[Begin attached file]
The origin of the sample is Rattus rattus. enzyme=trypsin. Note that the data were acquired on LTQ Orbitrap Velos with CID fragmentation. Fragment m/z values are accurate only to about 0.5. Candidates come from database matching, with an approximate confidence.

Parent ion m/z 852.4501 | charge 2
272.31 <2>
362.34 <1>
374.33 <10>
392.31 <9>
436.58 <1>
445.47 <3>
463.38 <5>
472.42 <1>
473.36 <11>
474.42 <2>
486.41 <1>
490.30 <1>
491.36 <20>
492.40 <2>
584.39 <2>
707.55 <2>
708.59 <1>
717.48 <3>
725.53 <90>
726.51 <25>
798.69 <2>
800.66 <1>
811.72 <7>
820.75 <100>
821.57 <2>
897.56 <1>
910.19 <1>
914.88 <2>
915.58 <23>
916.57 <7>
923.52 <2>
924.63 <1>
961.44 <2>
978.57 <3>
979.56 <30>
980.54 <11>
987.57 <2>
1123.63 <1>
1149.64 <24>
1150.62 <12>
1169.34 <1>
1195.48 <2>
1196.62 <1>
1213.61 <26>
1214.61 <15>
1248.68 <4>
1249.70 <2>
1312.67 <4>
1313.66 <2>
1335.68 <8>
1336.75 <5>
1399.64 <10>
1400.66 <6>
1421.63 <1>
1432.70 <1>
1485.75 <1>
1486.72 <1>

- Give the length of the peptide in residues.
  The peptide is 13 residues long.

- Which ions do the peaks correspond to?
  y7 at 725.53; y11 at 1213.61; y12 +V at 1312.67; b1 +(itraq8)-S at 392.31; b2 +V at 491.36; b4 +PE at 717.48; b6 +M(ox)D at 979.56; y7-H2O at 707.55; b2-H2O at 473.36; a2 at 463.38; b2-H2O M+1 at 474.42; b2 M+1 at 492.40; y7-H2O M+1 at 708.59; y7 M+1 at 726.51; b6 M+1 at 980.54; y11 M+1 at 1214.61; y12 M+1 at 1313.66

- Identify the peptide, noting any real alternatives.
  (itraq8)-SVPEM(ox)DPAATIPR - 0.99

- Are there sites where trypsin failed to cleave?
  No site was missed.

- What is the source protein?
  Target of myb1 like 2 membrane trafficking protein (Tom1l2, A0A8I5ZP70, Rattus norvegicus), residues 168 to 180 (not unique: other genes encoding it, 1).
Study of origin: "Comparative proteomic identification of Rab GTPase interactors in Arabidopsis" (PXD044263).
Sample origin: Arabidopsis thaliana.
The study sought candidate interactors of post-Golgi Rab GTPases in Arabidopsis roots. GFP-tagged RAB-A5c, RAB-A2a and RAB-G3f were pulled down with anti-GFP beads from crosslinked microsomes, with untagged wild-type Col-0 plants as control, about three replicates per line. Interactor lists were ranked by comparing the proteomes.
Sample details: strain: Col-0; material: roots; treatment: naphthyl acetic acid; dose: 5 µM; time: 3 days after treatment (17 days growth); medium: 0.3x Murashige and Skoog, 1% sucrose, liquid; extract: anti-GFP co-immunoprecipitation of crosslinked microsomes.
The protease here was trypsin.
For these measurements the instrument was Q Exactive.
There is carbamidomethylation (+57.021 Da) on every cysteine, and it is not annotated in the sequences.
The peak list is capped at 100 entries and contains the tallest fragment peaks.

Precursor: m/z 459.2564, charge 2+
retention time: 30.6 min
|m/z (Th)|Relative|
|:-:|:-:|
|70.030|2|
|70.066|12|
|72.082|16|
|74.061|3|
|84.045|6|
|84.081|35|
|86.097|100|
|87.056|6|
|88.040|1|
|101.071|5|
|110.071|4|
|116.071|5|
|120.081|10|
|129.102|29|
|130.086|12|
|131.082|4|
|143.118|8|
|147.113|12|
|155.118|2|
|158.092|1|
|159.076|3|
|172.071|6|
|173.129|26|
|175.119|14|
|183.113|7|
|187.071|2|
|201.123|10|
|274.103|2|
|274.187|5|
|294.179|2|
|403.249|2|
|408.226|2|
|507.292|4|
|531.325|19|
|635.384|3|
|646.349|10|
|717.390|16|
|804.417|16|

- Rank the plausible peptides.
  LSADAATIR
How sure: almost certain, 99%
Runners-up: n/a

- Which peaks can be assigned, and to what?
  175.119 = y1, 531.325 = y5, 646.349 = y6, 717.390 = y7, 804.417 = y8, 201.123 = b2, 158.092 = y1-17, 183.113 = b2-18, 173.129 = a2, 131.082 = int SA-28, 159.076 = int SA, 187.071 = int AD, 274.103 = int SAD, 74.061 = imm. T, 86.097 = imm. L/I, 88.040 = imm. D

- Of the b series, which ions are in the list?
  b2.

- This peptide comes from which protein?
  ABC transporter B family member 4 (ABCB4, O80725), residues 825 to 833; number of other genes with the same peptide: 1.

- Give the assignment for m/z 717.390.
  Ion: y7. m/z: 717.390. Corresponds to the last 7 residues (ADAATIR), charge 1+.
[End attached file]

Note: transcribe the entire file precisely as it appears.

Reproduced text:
The origin of the sample is Rattus rattus. enzyme=trypsin. Note that the data were acquired on LTQ Orbitrap Velos with CID fragmentation. Fragment m/z values are accurate only to about 0.5. Candidates come from database matching, with an approximate confidence.

Parent ion m/z 852.4501 | charge 2
272.31 <2>
362.34 <1>
374.33 <10>
392.31 <9>
436.58 <1>
445.47 <3>
463.38 <5>
472.42 <1>
473.36 <11>
474.42 <2>
486.41 <1>
490.30 <1>
491.36 <20>
492.40 <2>
584.39 <2>
707.55 <2>
708.59 <1>
717.48 <3>
725.53 <90>
726.51 <25>
798.69 <2>
800.66 <1>
811.72 <7>
820.75 <100>
821.57 <2>
897.56 <1>
910.19 <1>
914.88 <2>
915.58 <23>
916.57 <7>
923.52 <2>
924.63 <1>
961.44 <2>
978.57 <3>
979.56 <30>
980.54 <11>
987.57 <2>
1123.63 <1>
1149.64 <24>
1150.62 <12>
1169.34 <1>
1195.48 <2>
1196.62 <1>
1213.61 <26>
1214.61 <15>
1248.68 <4>
1249.70 <2>
1312.67 <4>
1313.66 <2>
1335.68 <8>
1336.75 <5>
1399.64 <10>
1400.66 <6>
1421.63 <1>
1432.70 <1>
1485.75 <1>
1486.72 <1>

- Give the length of the peptide in residues.
  The peptide is 13 residues long.

- Which ions do the peaks correspond to?
  y7 at 725.53; y11 at 1213.61; y12 +V at 1312.67; b1 +(itraq8)-S at 392.31; b2 +V at 491.36; b4 +PE at 717.48; b6 +M(ox)D at 979.56; y7-H2O at 707.55; b2-H2O at 473.36; a2 at 463.38; b2-H2O M+1 at 474.42; b2 M+1 at 492.40; y7-H2O M+1 at 708.59; y7 M+1 at 726.51; b6 M+1 at 980.54; y11 M+1 at 1214.61; y12 M+1 at 1313.66

- Identify the peptide, noting any real alternatives.
  (itraq8)-SVPEM(ox)DPAATIPR - 0.99

- Are there sites where trypsin failed to cleave?
  No site was missed.

- What is the source protein?
  Target of myb1 like 2 membrane trafficking protein (Tom1l2, A0A8I5ZP70, Rattus norvegicus), residues 168 to 180 (not unique: other genes encoding it, 1).
Study of origin: "Comparative proteomic identification of Rab GTPase interactors in Arabidopsis" (PXD044263).
Sample origin: Arabidopsis thaliana.
The study sought candidate interactors of post-Golgi Rab GTPases in Arabidopsis roots. GFP-tagged RAB-A5c, RAB-A2a and RAB-G3f were pulled down with anti-GFP beads from crosslinked microsomes, with untagged wild-type Col-0 plants as control, about three replicates per line. Interactor lists were ranked by comparing the proteomes.
Sample details: strain: Col-0; material: roots; treatment: naphthyl acetic acid; dose: 5 µM; time: 3 days after treatment (17 days growth); medium: 0.3x Murashige and Skoog, 1% sucrose, liquid; extract: anti-GFP co-immunoprecipitation of crosslinked microsomes.
The protease here was trypsin.
For these measurements the instrument was Q Exactive.
There is carbamidomethylation (+57.021 Da) on every cysteine, and it is not annotated in the sequences.
The peak list is capped at 100 entries and contains the tallest fragment peaks.

Precursor: m/z 459.2564, charge 2+
retention time: 30.6 min
|m/z (Th)|Relative|
|:-:|:-:|
|70.030|2|
|70.066|12|
|72.082|16|
|74.061|3|
|84.045|6|
|84.081|35|
|86.097|100|
|87.056|6|
|88.040|1|
|101.071|5|
|110.071|4|
|116.071|5|
|120.081|10|
|129.102|29|
|130.086|12|
|131.082|4|
|143.118|8|
|147.113|12|
|155.118|2|
|158.092|1|
|159.076|3|
|172.071|6|
|173.129|26|
|175.119|14|
|183.113|7|
|187.071|2|
|201.123|10|
|274.103|2|
|274.187|5|
|294.179|2|
|403.249|2|
|408.226|2|
|507.292|4|
|531.325|19|
|635.384|3|
|646.349|10|
|717.390|16|
|804.417|16|

- Rank the plausible peptides.
  LSADAATIR
How sure: almost certain, 99%
Runners-up: n/a

- Which peaks can be assigned, and to what?
  175.119 = y1, 531.325 = y5, 646.349 = y6, 717.390 = y7, 804.417 = y8, 201.123 = b2, 158.092 = y1-17, 183.113 = b2-18, 173.129 = a2, 131.082 = int SA-28, 159.076 = int SA, 187.071 = int AD, 274.103 = int SAD, 74.061 = imm. T, 86.097 = imm. L/I, 88.040 = imm. D

- Of the b series, which ions are in the list?
  b2.

- This peptide comes from which protein?
  ABC transporter B family member 4 (ABCB4, O80725), residues 825 to 833; number of other genes with the same peptide: 1.

- Give the assignment for m/z 717.390.
  Ion: y7. m/z: 717.390. Corresponds to the last 7 residues (ADAATIR), charge 1+.